Saturday, February 15, 2014

Some thoughts on "Desert Island Discs" and the offering of a higher standard

My wife and I were out carousing this afternoon, having left the children home we decided to go to a favorite family restaurant. I have found the wife to be a much different individual when The Coven is broken. When all three females convene she is someone else, no better or worse but different. But I use the word carousing very specifically, because there is a great degree more fun in her demeanor and a higher bounce in her step when she can be a participant and not the High Priestess.

At one point she asked me to give a good example of a perfect record. (Record she said. We are indeed old fogeys.) I immediately said "The Royal Scam". But then I told her that perfect albums, one with all great songs, were common and that the true measure of a band was to have three such albums in a row. Now that is sustained excellence in music making. Here are some I would venture qualify, and I will start with The Dan since I mentioned Royal Scam. (NOTE: The Beatles don't count because you can go for more than three albums easily.)

Steely Dan
The Royal Scam (1976)
Aja (1977)
Gaucho (1980)

Led Zeppelin
Led Zeppelin (1969)
Led Zeppelin II (1969)
Led Zeppelin III (1970)
Led Zeppelin IV (1971)

Rush (that's my band from back in the day, I could have started with A Farewell To Kings)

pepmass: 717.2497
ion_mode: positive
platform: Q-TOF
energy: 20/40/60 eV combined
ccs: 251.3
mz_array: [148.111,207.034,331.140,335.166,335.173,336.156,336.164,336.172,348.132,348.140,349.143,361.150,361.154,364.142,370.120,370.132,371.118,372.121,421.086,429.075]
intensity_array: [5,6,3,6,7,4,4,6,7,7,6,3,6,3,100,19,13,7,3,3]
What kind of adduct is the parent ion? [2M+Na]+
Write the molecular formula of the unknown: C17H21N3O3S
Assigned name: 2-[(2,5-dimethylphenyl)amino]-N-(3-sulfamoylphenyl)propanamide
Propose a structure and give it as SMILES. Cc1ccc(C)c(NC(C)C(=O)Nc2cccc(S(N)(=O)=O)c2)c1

Hemispheres (1978)
Permanent Waves (1980)
Moving Pictures (1981)

The Grateful Dead  (look I could go a few ways, but some songs on each album keep me from the Wake..Mars Hotel...Blues for Allah...Terrapin..Shakedown streak, which was amazing. So I go with)
Aoxomoxoa (1969)
Workingman's Dead (1970)
American Beauty (1970)

Yes (I would maybe even start with Time and a Word, a great and overlooked album)
The Yes Album (1971)
Fragile (1971)
Close To The Egde (1972)

Neil Young
Everybody Knows This Is Nowhere (1969)
After the Gold Rush (1970)
Harvest (1972)

Billy Joel has two with The Stranger and 52nd street, but he didn't quite keep it going with Glass Houses and Turnstiles was very good but not yet great. Any thoughts on who else has three great albums. Do you think any of my choices are wrong? Do I have the right band but the wrong albums? I would love to hear from you, just leave a comment and let's see what everyone thinks!

PS WOW! I just realized that Ilike that period from 1969-1972 or so, huh?

Thursday, February 13, 2014

Listening to Jerry and thinking about art

Sitting here listening to Dead Set and thinking about a new art acquisition.

I had not heard Dead Set in many moons. I remember once in the 1980s listening to Dead Set at dinner and my Dad came home a bit sauced.he explained that he had had his best day ever on the links and celebrated a bit. During dinner the record (yes, it was an lp record played on my father's Marantz stereo) eventually proceeded to Drums and Space. During Space my fairly lubricated Father proclaimed "I like this...what is it?" During Space.

I became a Deadhead (Dadhead?) around that time and eventually relegated Dead Set to the bottom of the pile, certainly below For The Faithful/Reckoning - which was the acoustic sets from the same shows the eelctric set Dead Det  was culled from. (Listening to Friend of the Devil now and this slow version has a lot going for it.It was the way they did the song when I became a fan and tour follower in the 80s and 90s. shuffled to Little Red Rooster now. Bobby at some of his best.) But not too long ago I had the electric version of Brokedown Palace in my head and wanted to hear it again. So I hopped on Itunes and have been listening to Dead Set every few days for a good month now. It is a nice snapshot of the band at the time and I enjoy the work they do on the album.